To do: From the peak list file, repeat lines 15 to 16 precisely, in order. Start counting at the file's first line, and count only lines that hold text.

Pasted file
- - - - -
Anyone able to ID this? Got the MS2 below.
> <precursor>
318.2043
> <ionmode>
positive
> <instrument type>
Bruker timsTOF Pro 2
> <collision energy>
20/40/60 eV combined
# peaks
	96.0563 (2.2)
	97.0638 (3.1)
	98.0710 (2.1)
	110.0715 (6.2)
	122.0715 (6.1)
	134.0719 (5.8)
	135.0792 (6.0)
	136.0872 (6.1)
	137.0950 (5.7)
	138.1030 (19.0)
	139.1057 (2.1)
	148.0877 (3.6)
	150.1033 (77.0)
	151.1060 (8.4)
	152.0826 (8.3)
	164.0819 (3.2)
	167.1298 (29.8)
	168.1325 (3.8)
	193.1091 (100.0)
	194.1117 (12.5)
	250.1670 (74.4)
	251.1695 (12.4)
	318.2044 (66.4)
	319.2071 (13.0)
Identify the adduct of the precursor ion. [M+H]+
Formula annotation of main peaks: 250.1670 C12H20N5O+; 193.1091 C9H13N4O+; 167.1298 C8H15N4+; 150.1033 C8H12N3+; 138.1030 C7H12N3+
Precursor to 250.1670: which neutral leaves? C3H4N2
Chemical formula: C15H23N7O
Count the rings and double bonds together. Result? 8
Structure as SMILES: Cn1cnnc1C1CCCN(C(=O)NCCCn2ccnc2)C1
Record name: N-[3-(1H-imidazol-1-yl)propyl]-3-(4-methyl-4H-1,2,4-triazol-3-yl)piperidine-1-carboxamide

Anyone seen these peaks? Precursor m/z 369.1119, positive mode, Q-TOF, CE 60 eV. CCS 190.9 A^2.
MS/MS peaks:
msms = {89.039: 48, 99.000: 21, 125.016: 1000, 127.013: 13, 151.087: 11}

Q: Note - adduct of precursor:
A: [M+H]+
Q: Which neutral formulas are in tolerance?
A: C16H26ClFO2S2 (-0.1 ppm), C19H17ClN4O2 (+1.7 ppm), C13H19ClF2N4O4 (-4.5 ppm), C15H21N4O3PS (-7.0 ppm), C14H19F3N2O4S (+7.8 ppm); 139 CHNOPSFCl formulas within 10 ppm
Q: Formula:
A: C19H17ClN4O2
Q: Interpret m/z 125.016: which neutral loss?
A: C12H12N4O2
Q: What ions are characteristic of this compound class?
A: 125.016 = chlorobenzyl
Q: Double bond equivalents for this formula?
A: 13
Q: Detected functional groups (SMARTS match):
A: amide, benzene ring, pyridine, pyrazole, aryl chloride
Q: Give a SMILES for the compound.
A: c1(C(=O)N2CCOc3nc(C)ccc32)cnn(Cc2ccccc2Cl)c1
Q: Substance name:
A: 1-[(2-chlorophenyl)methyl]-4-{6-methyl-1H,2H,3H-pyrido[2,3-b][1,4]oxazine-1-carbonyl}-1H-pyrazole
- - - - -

	122.0715 (6.1)
	134.0719 (5.8)